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Vertical GeSn Transistors May Enable High-Performance Chips and Quantum Computers

Research scientists from CEA-Leti have illustrated that electrons and other charge carriers have the potential to move faster in germanium tin compared to germanium or silicon, thereby allowing lower operation voltages and compact footprints vertically rather than in planar devices.

Aubert. Image Credit: CEA-Leti

This proof-of-concept discovery shows that vertical transistors made of germanium tin are good candidates for high-performance chips and, perhaps, quantum computers.

Germanium–tin transistors display an electron mobility that is 2.5 times higher compared to a comparable transistor comprised of pure germanium. Otherwise, GeSn is consistent with the present CMOS process for chip fabrication.

As tin and germanium come from a similar periodic table group as silicon, such transistors can be combined instantly into traditional silicon chips with present production lines.

A recently reported study in Nature Communications Engineering, Vertical GeSn Nanowire MOSFETs for CMOS Beyond Silicon, notes “GeSn alloys offer a tunable energy bandgap by varying the Sn content and adjustable band off-sets in epitaxial heterostructures with Ge and SiGe. In fact, a recent report has shown that the use of Ge0.92Sn0.08 as source on top of Ge nanowires (NWs) enhances the p-MOSFET performances.”

In addition to their unprecedented electro-optical properties, a major advantage of GeSn binaries is also that they can be grown in the same epitaxy reactors as Si and SiGe alloys, enabling an all-group IV optoelectronic semiconductor platform that can be monolithically integrated on Si,” reports the study.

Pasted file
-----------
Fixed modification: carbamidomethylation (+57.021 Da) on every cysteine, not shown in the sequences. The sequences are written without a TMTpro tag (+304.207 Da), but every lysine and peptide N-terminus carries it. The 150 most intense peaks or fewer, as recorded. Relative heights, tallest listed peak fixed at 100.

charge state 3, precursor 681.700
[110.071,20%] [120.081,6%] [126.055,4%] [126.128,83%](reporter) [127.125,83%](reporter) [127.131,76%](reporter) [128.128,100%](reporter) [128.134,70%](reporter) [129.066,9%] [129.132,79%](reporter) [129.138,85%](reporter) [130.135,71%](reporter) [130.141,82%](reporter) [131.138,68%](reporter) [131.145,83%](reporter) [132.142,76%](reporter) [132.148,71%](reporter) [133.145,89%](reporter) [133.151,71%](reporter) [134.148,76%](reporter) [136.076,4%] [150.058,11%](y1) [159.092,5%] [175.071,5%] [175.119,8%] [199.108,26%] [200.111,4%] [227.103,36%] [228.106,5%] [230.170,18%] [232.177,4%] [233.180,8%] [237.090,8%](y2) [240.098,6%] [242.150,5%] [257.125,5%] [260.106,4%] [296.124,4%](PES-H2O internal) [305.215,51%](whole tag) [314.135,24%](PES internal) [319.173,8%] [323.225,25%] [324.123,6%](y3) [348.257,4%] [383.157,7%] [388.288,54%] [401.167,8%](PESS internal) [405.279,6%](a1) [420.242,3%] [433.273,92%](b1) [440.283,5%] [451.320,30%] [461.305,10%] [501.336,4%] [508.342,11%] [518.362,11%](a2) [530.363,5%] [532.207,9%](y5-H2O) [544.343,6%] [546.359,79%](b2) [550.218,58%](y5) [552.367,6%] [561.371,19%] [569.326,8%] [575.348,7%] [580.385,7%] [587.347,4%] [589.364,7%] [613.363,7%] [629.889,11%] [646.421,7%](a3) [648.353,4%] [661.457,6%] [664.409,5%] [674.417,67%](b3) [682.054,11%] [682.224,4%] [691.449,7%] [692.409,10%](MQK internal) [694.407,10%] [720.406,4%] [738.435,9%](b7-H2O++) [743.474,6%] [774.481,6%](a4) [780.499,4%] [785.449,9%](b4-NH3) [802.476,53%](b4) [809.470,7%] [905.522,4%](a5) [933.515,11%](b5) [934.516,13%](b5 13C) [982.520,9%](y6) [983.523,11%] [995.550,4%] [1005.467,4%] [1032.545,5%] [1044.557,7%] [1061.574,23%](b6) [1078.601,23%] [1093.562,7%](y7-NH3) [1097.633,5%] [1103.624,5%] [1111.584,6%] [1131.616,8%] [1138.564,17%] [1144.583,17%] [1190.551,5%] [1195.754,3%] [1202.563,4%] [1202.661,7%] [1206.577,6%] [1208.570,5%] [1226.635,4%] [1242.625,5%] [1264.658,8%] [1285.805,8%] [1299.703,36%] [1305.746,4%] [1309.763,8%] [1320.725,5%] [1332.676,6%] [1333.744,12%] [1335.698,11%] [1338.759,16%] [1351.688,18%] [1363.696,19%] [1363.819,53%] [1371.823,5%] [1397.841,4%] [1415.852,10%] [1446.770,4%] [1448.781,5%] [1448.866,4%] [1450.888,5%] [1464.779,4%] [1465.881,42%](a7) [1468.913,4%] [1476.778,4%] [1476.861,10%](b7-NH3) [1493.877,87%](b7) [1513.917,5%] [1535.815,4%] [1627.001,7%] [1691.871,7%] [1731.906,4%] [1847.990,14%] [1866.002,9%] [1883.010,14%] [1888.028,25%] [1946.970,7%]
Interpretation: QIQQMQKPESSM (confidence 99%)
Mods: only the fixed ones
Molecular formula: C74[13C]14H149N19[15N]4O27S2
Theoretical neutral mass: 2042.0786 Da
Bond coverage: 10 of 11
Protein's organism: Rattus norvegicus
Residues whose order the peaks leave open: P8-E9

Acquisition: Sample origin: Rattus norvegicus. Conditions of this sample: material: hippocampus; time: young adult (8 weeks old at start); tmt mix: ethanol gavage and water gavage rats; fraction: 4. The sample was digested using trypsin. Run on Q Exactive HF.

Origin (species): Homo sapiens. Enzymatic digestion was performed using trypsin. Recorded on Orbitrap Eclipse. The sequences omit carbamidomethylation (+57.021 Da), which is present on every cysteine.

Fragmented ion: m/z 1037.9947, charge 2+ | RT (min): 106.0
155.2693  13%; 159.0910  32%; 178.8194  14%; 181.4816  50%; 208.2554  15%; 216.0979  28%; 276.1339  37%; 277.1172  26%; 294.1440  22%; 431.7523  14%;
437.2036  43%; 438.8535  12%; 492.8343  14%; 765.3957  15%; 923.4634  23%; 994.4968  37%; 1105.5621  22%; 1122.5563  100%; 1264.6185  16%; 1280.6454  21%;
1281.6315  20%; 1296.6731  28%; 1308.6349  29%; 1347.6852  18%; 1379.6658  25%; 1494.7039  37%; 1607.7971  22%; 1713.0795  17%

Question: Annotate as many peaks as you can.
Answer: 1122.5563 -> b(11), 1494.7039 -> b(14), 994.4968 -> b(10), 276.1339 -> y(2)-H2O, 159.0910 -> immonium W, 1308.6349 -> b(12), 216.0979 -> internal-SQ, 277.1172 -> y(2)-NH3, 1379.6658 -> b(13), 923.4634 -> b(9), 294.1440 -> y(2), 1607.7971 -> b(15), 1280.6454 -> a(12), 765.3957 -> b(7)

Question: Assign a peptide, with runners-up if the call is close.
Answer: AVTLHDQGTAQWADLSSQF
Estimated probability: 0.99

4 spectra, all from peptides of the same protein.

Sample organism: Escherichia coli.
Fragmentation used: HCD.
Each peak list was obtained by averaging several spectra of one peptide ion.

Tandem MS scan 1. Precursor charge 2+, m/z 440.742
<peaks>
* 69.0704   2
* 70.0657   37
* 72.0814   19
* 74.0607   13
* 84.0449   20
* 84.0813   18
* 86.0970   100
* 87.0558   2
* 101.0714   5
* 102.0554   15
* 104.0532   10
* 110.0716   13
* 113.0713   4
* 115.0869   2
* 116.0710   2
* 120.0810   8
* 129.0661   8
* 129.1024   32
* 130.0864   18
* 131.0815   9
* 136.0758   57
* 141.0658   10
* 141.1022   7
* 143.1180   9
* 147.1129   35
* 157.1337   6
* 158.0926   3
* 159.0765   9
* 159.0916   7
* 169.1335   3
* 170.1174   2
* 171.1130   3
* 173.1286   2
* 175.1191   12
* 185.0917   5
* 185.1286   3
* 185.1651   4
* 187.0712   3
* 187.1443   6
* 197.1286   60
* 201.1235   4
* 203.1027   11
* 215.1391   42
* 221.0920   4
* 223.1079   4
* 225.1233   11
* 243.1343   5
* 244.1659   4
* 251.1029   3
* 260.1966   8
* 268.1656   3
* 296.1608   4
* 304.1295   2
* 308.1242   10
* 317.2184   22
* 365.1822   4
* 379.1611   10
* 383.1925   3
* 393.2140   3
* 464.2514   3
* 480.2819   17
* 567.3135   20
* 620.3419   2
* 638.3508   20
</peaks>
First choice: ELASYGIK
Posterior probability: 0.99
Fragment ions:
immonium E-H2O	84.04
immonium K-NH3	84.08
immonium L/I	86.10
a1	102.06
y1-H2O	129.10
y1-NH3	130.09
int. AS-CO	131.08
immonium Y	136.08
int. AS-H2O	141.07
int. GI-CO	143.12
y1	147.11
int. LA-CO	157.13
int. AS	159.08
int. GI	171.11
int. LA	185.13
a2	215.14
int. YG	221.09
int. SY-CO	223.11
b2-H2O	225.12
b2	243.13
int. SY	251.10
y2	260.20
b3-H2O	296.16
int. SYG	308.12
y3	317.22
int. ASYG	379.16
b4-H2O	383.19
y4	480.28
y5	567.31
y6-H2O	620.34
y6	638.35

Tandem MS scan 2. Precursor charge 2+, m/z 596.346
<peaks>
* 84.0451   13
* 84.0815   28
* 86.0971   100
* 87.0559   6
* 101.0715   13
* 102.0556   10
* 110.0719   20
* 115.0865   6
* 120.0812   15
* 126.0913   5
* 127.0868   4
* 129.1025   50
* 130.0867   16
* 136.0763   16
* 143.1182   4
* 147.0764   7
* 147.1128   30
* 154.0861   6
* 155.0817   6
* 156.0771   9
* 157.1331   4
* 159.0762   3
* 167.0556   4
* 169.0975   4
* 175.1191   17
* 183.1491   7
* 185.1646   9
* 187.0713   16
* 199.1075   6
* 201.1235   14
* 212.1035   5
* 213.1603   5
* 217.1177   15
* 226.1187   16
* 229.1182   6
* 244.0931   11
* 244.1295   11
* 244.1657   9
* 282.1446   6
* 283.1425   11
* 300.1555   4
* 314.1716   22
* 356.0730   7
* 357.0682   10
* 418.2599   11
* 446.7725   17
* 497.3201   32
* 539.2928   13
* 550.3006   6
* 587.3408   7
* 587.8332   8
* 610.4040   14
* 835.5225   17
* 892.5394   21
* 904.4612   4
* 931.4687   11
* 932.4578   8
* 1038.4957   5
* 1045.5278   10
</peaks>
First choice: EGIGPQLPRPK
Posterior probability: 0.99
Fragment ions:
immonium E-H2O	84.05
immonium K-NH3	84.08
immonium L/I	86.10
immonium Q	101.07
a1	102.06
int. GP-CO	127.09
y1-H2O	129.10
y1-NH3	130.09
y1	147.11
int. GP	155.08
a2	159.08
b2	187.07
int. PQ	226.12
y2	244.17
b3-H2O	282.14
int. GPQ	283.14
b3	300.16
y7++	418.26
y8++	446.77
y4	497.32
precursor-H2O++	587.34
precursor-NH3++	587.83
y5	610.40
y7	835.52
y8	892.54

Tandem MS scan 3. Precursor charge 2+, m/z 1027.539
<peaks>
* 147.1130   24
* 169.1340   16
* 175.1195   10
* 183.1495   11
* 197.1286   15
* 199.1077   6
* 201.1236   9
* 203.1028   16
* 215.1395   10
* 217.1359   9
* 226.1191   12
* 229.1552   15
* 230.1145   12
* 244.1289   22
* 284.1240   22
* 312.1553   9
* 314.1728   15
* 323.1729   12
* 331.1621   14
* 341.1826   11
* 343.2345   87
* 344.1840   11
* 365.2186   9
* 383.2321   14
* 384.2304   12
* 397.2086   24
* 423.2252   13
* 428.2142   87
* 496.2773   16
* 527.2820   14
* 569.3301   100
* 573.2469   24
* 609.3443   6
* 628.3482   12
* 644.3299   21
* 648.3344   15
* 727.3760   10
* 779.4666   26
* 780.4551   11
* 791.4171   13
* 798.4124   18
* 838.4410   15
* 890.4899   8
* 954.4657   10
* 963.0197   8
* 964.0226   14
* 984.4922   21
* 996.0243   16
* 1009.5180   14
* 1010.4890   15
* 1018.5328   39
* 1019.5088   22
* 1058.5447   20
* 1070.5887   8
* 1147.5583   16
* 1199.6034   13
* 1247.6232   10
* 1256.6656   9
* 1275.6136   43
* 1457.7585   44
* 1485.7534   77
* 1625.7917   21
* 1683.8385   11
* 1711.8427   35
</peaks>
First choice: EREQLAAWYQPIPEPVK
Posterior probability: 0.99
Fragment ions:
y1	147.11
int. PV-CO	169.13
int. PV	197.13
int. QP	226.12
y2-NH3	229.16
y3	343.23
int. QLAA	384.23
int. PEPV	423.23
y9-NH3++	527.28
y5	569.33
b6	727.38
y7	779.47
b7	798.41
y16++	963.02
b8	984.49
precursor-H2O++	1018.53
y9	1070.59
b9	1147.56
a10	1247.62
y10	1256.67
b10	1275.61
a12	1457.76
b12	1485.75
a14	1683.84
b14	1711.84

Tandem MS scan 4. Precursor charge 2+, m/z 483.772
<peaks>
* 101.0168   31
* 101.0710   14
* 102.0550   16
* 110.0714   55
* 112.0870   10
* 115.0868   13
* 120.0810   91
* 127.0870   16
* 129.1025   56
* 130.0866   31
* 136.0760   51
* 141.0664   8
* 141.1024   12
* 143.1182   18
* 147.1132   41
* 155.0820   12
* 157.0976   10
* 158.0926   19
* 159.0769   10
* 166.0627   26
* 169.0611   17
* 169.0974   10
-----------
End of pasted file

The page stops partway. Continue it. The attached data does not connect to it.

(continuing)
The project research included contributions from various organizations besides CEA-Leti, which offered the epitaxial stacks. Epitaxy is performed on a highly ordered template, a silicon substrate, with a very accurate crystal structure. By altering the material, CEA-Leti duplicated its crystalline diamond structure in the layers that it put on top.

Epitaxy is the art of making multi-layers by duplicating the original structure and is performed at low temperature with gaseous precursors in a chemical vapor deposition (CVD) reactor.

Jean-Michel Hartmann, CEA Fellow and Team Leader, Group-IV Epitaxy, CEA-Leti

The deposition of this kind of stack and directing the epitaxial-layer growth is an extremely complicated step in a process flow that needs patterned cylinders and conformal gate stack deposition.

CEA-Leti is known to be one of the few RTOs throughout the world that has the potential to deposit such complicated in-situ doped Ge/GeSn stacks.

The collaboration demonstrated the potential of low-bandgap GeSn for advanced transistors with interesting electrical properties, such as high carrier mobilities in the channel, low operating voltages, and a smaller footprint.

Jean-Michel Hartmann, CEA Fellow and Team Leader, Group-IV Epitaxy, CEA-Leti

Hartmann added, “Industrialization is still far away. We are advancing on the state of the art and showing the potential of germanium tin as a channel material.”

Also, the work included researchers from ForschungsZentrum Jülich, Germany; the University of Leeds, United Kingdom; IHP- Innovations for High-Performance Microelectronics, Frankfurt (Oder), Germany; and RWTH Aachen University, Germany.

Journal Reference

Liu, M., et al. (2023) Vertical GeSn nanowire MOSFETs for CMOS beyond silicon. Communications Engineering.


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